UNITED NATIONS (AP) — A territorial dispute over remote islands fueled an angry exchange between China and Japan at last year's U.N. General Assembly and sent relations to a new low. Whether the dispute plays out again at the world body this year will be a sign of how high the tensions remain.
Japan's Prime Minister Shinzo Abe told the General Assembly on Thursday that his nation's interests are firmly connected to the stability of open seas, and "changes to the maritime order through use of force or coercion cannot be condoned under any circumstances."
It was Abe's first appearance at the annual gathering of world leaders since he was elected in December. He did not directly mention China, whose foreign minister, Wang Yi, will speak Friday.
Beijing and Tokyo aren't even close to settling their dispute. Over the past year, China has increased patrols near the Japanese-administered islands that it calls Diaoyu, and which Japan calls Senkaku. The cat-and-mouse between their ships and aircraft continues.
Last year's General Assembly came two weeks after Japan's government bought three of the five unoccupied islands in the chain from a private owner. Japan portrayed the purchase as an attempt to block a proposal from a nationalist politician to buy and develop the islands, which would have angered Beijing even more.
China wasn't persuaded by that explanation. It launched a stinging verbal attack on the floor of the General Assembly, accusing Japan of stealing the islands and "grossly violating" what it said had been part of China's territory since ancient times.
The unusually blunt language prompted a stiff response from Japan, which said it had every right to the land. China retorted that Japan had an "obsolete colonial mentality" — a reference to Japan's conquests during the first half of the 20th century.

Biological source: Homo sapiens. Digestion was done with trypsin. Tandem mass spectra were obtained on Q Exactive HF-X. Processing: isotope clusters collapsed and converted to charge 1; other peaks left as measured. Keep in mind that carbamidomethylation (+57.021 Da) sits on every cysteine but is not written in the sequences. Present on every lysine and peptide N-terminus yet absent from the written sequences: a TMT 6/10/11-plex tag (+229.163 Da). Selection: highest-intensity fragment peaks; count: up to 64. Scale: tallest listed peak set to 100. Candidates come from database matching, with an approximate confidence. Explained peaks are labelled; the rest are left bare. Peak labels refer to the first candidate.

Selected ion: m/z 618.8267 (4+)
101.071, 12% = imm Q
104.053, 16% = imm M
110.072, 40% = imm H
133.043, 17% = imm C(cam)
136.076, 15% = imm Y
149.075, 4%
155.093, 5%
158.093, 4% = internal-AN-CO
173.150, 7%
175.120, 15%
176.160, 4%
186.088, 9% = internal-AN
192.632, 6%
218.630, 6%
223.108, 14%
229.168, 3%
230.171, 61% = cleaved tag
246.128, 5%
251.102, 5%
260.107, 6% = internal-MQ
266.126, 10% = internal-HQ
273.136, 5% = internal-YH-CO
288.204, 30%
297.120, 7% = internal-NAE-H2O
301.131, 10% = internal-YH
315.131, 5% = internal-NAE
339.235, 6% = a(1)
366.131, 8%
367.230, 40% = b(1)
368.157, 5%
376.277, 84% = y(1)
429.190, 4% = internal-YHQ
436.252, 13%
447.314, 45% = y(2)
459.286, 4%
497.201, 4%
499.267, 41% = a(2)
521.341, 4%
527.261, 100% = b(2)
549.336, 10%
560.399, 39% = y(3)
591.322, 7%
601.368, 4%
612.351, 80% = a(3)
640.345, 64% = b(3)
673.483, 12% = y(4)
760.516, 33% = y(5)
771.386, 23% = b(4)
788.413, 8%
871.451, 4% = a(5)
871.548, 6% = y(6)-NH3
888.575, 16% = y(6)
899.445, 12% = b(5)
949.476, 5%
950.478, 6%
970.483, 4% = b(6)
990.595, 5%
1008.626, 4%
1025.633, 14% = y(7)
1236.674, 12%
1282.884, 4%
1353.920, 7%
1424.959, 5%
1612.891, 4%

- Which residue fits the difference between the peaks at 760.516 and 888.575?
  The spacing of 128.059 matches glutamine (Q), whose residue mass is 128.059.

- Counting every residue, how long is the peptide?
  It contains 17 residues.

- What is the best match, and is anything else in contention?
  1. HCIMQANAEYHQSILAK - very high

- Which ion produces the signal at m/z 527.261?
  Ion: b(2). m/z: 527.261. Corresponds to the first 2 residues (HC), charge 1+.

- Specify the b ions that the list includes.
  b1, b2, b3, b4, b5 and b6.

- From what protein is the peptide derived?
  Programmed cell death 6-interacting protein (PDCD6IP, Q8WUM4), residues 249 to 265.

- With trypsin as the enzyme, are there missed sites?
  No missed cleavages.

While the threat of military escalation persists, the diplomatic heat appears to have cooled a bit after a five-minute exchange between Abe and Chinese President Xi Jinping early this month on the sidelines of the G-20 summit in Russia.
In Washington last Friday, Wang acknowledged China's close people-to-people and business ties with Japan and said his country was open to dialogue to find a way out of the standoff. But he reiterated a condition that Japan is unwilling to accept — that it formally recognize the sovereignty dispute.
The islands, also claimed by Taiwan, stir a depth of nationalist passion that belies their size and remoteness. They are located roughly midway between Taiwan and the southern Japanese island of Okinawa, and cover a total area of just 6 square kilometers (2.3 square miles).
Japan's formal claim to the Senkaku dates back to 1895 during the First Sino-Japanese War, but it says the islands weren't the spoil of conquest but acquisition of an unoccupied territory. China argues the islands have belonged to it for centuries and should be returned to its control.
Prominent Republican U.S. Sen. John McCain contended last week that Japan-China tensions are higher than at any time since the end of World War II. That's a major concern for Washington as a conflict risks sucking in the U.S., a Japanese treaty ally.
Over the past year, Japan's coast guard says there have been more than 200 intrusions by foreign vessels into Japanese-claimed waters near the islands. The closest call came in February, when Japan said a Chinese ship locked its weapons fire-control radar onto a Japanese ship in a hostile act. China denied it.